LONDON (Reuters) - Gilt futures fell for a second day on Thursday as their safe-haven status dimmed after the ECB signalled stronger action to solve Europe’s debt crisis and global central banks announced emergency measures to bolster the financial system.
Strategists said a modest rise in the appetite for riskier assets helped to lift leading British shares by 0.50 percent and eroded the appeal of UK government debt.
The yield on benchmark 10-year gilts had fallen below German Bunds several times during November, an unusual move that suggested investors saw gilts as less risky than German debt.
Near-record low yields, signs of progress on the euro zone crisis and dire warnings from British finance minister George Osborne this week about the need for more government borrowing for years to come have dented demand for gilts, analysts said.
A 3 billion pounds auction of 10-year gilts due 2021 which attracted bids worth 1.61 the amount on offer was seen as disappointing. The bid-to-cover ratio compared with 1.76 the last time it was sold on October 4. Analysts said the price tail of 8 ticks was also a sign of poor quality demand.
“What it’s fallen victim to is the success that Mr Osborne was crowing about the other day: ‘We can fund at cheaper levels than Germany’. Well, for how long?” said Marc Ostwald, strategist at Monument Securities.
“The big problem is that there has been a colossal unwind of some of the flows that have been into gilts out of the euro zone. They are suffering along with Treasuries as a result of that.”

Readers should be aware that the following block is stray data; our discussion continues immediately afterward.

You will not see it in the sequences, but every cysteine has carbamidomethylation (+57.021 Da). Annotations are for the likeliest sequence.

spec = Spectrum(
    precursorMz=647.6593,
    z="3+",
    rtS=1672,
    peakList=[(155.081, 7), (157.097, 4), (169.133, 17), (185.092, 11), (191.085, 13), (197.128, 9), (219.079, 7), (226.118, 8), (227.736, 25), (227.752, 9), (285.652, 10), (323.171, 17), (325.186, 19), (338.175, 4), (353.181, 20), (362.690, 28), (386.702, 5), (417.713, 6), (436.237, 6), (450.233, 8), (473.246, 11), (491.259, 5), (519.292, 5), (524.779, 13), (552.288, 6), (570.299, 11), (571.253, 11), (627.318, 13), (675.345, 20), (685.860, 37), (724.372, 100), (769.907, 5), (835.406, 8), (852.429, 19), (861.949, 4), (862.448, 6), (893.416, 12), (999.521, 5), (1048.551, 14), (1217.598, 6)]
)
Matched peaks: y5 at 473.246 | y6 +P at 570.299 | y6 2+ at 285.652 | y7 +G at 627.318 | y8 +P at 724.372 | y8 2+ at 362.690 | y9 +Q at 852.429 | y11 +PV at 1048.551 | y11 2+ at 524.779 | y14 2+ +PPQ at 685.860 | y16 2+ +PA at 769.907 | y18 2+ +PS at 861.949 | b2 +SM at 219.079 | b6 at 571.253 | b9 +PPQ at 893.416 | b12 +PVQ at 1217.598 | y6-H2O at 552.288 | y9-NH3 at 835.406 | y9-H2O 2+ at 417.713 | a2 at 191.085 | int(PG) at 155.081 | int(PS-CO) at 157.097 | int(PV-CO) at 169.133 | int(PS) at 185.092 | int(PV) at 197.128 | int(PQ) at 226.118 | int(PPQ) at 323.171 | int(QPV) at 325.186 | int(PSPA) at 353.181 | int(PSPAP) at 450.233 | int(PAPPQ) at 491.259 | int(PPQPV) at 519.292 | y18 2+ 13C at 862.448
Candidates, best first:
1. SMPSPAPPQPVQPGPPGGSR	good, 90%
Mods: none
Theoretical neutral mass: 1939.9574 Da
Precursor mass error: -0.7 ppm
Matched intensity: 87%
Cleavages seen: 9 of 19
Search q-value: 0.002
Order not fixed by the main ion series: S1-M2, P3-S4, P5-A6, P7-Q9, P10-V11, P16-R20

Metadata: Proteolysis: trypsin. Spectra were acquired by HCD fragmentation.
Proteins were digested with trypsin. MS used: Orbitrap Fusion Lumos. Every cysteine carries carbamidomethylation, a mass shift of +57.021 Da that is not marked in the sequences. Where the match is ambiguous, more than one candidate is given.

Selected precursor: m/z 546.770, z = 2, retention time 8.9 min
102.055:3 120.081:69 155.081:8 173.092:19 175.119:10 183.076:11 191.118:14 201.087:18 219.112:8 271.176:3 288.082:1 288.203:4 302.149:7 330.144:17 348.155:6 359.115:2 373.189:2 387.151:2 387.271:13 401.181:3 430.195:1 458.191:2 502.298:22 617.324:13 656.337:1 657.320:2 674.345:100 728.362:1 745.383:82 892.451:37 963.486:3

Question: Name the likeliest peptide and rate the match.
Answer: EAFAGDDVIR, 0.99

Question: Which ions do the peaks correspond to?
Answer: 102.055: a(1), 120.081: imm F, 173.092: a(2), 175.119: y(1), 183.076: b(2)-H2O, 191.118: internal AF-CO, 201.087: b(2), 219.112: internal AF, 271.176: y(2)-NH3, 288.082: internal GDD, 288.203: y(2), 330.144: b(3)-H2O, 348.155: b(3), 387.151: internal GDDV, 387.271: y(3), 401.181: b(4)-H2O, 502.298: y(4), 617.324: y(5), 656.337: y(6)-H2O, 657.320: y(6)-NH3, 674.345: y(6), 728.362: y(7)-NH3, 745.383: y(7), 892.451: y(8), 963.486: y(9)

At 12:49 p.m., March gilt futures were 52 ticks lower on the day at 112.98, having fallen as low as 112.42 earlier in the session. German Bund futures were 21 ticks higher.
European Central Bank President Mario Draghi signalled that it was ready to take further action to fight Europe’s debt crisis if political leaders agree next week to tighter euro zone budget controls.
Smooth government bond auctions in Spain and France also helped to lift risk appetite, although Monument’s Ostwald cautioned that markets would remain “very, very choppy” in the coming weeks.
“It’s not really a risk-on rally, it’s people looking to capitalise on the better returns you get in any other asset class than safe-haven government bonds,” he said.
In the cash market, 10-year UK bond yields were 5 basis points higher at 2.368 percent, widening the spread over Bunds to around 10 basis points.
Bank of England Governor Mervyn King said on Thursday that gilts had been supported recently by its 275 billion pounds asset purchase programme, the government’s fiscal consolidation and the fact that Britain is not part of the euro zone.
“Creditors and debtors are in it together and we are not in that position in the euro area, that’s immensely fortunate for us,” he told a news conference after publishing the central bank’s twice-yearly financial stability report.
Reporting by Peter Griffiths; editing by Ron Askew